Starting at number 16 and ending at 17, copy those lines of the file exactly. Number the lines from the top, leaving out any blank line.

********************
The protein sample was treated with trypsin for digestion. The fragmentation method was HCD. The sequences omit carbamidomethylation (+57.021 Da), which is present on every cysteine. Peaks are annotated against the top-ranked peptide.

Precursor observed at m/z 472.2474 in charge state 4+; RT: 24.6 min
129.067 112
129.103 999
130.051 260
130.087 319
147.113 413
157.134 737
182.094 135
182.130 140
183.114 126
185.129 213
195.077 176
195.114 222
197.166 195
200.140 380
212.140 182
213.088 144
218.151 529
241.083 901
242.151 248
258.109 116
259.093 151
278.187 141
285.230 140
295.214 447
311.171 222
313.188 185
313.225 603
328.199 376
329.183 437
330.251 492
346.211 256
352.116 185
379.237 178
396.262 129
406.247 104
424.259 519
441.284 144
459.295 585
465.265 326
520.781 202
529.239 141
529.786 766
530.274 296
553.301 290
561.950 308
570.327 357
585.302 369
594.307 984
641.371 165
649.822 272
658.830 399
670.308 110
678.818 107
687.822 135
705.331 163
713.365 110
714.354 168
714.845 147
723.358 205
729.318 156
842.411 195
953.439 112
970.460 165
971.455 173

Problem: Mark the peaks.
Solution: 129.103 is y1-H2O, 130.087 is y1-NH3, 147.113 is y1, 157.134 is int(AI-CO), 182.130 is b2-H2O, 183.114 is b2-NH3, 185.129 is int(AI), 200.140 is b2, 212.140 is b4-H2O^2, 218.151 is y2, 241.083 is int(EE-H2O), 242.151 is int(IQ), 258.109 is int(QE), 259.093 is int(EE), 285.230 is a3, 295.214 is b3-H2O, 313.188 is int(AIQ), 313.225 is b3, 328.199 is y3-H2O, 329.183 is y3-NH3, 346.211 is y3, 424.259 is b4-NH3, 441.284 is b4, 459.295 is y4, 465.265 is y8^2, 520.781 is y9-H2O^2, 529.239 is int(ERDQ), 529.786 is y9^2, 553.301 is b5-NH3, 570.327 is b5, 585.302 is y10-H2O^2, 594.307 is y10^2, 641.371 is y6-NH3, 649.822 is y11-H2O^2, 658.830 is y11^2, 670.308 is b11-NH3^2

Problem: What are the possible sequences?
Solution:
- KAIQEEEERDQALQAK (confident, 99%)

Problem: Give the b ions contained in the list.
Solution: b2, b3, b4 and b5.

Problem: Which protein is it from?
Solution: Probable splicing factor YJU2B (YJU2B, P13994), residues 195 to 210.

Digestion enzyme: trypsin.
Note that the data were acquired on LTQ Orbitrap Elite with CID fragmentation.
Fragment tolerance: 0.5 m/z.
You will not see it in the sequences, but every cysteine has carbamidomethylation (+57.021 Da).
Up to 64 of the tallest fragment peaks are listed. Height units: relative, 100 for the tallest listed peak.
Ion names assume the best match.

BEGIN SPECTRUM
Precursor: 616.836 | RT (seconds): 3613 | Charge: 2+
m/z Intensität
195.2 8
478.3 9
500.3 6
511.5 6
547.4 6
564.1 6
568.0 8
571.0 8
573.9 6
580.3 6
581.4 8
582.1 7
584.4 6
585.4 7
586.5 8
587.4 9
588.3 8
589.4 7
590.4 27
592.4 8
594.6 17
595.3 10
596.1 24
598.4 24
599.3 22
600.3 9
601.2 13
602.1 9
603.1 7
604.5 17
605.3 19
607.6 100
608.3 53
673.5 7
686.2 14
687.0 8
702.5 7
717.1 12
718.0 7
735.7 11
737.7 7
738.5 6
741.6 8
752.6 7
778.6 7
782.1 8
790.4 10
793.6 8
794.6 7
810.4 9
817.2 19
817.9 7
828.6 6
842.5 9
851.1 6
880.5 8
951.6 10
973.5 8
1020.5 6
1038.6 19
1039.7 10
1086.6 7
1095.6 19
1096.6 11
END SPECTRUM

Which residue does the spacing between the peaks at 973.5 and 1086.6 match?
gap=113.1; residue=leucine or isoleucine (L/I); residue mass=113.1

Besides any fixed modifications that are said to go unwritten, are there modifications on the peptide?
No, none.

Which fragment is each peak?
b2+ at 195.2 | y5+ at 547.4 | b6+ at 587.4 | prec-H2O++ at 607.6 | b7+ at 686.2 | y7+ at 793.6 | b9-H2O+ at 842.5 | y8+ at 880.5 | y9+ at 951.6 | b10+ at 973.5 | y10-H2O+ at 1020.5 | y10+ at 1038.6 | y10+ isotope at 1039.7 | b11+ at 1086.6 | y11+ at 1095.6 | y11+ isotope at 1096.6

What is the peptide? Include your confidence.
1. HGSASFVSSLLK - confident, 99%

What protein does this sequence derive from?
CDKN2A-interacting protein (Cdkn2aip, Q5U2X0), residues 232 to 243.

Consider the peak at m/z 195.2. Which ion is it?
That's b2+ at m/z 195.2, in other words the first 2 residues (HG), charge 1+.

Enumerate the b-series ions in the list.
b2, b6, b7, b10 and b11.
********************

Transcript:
200.140 380
212.140 182